Former hockey player speaks out on ALS diagnosis
Graham Slaughter, CTVNews.ca
Published Saturday, September 19, 2015 10:09PM EDT
When hockey player Chris McCauley learned that he had ALS, he wondered whether his injuries on the ice may have something to do with his diagnosis.
“You go, ‘Why did this happen to me?’” the former hockey player for the London Knights told CTV News. “My thought was it might have something to do with some of those hockey experiences.”
His inkling may hold some truth. Two recent studies suggest that head injuries – including those from high-contact sports – could be a cause of the progressive neuromuscular disease, which leads to loss of strength, muscle control and eventually death.
McCauley, 52, who played for teams in Ontario and Europe, is now speaking out about his condition in hopes that fellow players with ALS – also known as Lou Gehrig’s disease – will come forward to help researchers make a solid link between sports injuries and the disease.
“I just want try to contribute to knowing more about something that could help other people,” he said.
A large-scale study published in the Annals of Neurology in May said that people who suffered two or more concussions or other serious head injuries were much more likely than others to develop ALS. An earlier European study showed that Italian soccer players were six times more likely to develop the disease, and many were diagnosed in their 30s – about 30 years earlier than the average onset.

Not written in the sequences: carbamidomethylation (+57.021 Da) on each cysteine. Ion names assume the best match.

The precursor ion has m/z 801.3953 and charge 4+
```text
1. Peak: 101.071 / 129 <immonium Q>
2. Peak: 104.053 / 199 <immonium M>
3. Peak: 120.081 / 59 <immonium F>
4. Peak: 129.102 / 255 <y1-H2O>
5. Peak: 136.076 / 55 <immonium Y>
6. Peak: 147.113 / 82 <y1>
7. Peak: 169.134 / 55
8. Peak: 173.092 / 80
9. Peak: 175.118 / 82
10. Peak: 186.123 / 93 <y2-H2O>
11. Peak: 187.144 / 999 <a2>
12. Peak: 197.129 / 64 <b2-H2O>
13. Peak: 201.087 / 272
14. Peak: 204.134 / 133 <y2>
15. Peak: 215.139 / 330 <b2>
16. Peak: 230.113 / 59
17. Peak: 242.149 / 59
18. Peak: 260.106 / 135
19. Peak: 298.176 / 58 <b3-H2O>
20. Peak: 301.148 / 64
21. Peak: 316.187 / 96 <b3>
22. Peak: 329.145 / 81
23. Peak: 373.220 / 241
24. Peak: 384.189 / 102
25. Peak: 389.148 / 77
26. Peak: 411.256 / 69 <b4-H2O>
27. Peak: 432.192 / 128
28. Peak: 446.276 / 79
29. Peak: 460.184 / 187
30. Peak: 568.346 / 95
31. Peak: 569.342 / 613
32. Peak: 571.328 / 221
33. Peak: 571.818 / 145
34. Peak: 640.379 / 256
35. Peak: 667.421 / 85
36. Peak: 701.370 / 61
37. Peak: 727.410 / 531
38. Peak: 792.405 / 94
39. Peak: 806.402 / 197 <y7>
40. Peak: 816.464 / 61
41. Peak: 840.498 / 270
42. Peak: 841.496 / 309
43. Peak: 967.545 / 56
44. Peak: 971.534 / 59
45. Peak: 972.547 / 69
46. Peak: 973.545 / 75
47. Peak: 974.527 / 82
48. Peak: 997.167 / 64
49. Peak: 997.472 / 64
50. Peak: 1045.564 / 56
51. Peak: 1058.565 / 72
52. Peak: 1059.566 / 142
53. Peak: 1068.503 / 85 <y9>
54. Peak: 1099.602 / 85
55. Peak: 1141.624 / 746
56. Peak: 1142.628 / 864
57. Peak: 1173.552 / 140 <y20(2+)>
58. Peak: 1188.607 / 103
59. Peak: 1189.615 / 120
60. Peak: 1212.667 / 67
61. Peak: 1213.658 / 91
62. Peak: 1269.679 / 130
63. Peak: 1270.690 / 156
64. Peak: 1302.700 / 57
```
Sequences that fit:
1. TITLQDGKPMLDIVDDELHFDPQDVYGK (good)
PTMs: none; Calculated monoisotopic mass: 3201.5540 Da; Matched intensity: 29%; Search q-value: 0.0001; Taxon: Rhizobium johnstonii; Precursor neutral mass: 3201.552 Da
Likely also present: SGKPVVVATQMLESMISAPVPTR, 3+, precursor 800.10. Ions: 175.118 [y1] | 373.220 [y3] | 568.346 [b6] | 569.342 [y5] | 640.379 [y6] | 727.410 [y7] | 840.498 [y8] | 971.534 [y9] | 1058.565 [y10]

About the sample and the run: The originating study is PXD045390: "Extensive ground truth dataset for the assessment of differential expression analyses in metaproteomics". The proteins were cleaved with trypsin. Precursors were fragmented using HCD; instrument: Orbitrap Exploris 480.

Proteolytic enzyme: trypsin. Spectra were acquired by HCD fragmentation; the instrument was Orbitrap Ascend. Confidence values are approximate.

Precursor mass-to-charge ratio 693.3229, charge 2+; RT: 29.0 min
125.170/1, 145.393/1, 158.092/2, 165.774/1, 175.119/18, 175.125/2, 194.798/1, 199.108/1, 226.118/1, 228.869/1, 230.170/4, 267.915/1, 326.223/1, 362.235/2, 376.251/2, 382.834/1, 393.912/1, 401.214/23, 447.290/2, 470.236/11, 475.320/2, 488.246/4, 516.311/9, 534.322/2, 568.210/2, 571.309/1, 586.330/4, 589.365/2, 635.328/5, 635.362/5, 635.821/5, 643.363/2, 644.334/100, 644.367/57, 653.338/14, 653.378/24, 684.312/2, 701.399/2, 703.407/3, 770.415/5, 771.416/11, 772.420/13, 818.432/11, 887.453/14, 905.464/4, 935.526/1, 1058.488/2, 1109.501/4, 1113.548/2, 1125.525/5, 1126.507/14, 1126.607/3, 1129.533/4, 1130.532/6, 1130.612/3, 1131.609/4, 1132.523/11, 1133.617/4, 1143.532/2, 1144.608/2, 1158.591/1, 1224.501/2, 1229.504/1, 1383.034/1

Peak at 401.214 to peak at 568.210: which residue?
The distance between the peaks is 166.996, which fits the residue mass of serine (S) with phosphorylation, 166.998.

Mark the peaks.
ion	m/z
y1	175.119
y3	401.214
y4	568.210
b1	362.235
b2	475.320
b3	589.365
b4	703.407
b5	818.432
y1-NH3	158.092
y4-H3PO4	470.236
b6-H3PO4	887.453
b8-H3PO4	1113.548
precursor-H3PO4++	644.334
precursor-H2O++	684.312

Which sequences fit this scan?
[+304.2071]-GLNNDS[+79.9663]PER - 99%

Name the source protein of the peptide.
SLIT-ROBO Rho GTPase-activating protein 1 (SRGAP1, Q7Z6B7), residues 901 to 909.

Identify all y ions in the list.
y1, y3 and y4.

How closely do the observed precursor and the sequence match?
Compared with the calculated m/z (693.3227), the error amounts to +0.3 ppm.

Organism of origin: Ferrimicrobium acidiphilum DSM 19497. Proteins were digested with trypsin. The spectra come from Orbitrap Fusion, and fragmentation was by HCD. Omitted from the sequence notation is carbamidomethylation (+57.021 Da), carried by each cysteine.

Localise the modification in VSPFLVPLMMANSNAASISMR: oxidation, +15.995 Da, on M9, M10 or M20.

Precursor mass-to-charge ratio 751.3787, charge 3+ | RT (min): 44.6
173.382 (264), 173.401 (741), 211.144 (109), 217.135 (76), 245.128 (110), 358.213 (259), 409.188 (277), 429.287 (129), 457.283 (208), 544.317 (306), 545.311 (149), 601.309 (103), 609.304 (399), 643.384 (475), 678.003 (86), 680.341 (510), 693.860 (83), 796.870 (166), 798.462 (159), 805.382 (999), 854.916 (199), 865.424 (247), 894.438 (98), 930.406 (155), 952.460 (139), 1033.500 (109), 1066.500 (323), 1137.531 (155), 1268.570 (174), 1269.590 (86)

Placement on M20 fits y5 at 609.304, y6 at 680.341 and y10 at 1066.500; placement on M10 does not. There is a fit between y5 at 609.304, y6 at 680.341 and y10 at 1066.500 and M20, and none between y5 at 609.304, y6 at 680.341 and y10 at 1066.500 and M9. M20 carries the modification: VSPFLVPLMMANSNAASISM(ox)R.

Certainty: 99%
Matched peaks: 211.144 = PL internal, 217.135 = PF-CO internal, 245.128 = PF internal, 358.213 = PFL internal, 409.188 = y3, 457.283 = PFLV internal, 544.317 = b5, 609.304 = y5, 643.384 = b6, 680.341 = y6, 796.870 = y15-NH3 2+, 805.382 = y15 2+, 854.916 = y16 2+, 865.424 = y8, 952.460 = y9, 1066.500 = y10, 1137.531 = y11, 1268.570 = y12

But according to a Quebec neurologist, that’s not quite enough to establish a firm connection.
“In our cohort of patients with ALS, about 15 per cent of patients with ALS reported they had head trauma at some point in their life,” said Dr. Nicolas Dupre from Laval University’s department of medicine.
Some researchers have even suggested that ALS in athletes is a misdiagnosis, and that they actually suffer from another brain disease called Chronic Traumatic Encephalopathy, or CTE. Some even suggested that late New York Yankees star Lou Gehrig could have actually died from CTE rather than ALS.
However, many leading neurologists have rebuked those claims, saying Gehrig’s diagnosis was definitive.
Regardless, Dupre says more studies means more knowledge.
“The more research we do the more we can prevent certain behaviours,” he said.
ALS research has seen a recent boon in funding since the dawn of the ice bucket challenge, which raised $220 million worldwide last year.
In Canada, two or three people die of ALS each day, according to the ALS Society of Canada.
With a report by CTV Medical Specialist Avis Favaro and producer Elizabeth St. Philip